- Cover The Walls – vinyl decals, stick-on tiles & removable wallpaper
A word of warning before covering the walls in vinyl decals, stick on tiles or removable wallpaper: it can still damage your walls if removed incorrectly.
Although the options are seemingly endless, using any adhesive on your walls does pose a risk when it comes time to remove them. To ensure you don’t leave behind any residue, or damage the walls, use a heat gun or hair dryer during removal.
- Artwork – paintings & photos
Coupled with those renter-friendly wall hanging mounts and hooks, adding artwork, paintings or photos of any kind to your walls is a sure-fire way to bring your rental to life.
- Window Treatment – blinds, curtains or Venetians
Are you as bored as we are of those stock-standard roller blinds in almost every rental unit? Maybe you’re stuck with a pair of daggy curtains, or worse, no window treatment at all. One of the most accessible rental-friendly decor ideas is updating your blinds and curtains. Control the natural light in your home, introduce some added privacy, and improve insulation by updating your window treatment.
- Flooring – carpets, rugs & mats
Carpets, rugs and welcome mats are a no-brainer addition to any rental. Even if the entire place is carpeted, adding one of your own will improve the look and feel of your rental home. Adding colour, texture and drawing eyes towards specific spaces, decorating your home with carpets, rugs and mats is a relatively inexpensive solution to rental-friendly decor.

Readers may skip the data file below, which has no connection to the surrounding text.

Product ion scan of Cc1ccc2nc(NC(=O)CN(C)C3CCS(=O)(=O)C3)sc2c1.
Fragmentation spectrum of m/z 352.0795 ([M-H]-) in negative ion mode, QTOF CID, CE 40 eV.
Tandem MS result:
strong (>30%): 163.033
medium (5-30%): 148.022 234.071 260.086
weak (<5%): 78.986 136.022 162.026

- Balcony – interlocking decking tiles
If you’re fortunate enough to have a balcony or outdoor area, you can decorate it with more than just outdoor furniture and a few plants. Upgrade the look of your outdoor space or patio with interlocking decking tiles.
- Lighting – replacing Halogens with LEDs
You’ll want to discuss incentives for household lighting upgrades available under the NSW Government Energy Savings Scheme (ESS) with your landlord. Aimed at reducing the cost of your power bill, you can have your old lights replaced with new LED lights at a fraction of the cost.
Subsidised by the NSW Government, switching to LEDs will help you reduce your energy consumption, leading to long-term cost savings on your bills.
According to the ESS, if you change 20 halogen downlights to LED downlights, you can save up to $210 a year on energy costs.
If your light fixtures are already LEDs, but you don’t like the colour, the temperature or the brightness, feel free to replace them.
Oh, and if you haven’t already, invest in a few lamps for even more rental-friendly decor and lighting customisation. Or you could consider entering the world of smart lighting.
- Mirrors – maximise space & light
Mirrors maximise the space and light in any room. A fantastic addition to lengthy corridors or bordering dining tables, a mirror can drastically increase the size of even the smallest areas. Whether positioned on the floor leaning against a wall or using those renter-friendly wall hanging mounts and hooks we mentioned before, a mirror is an absolute must for renters.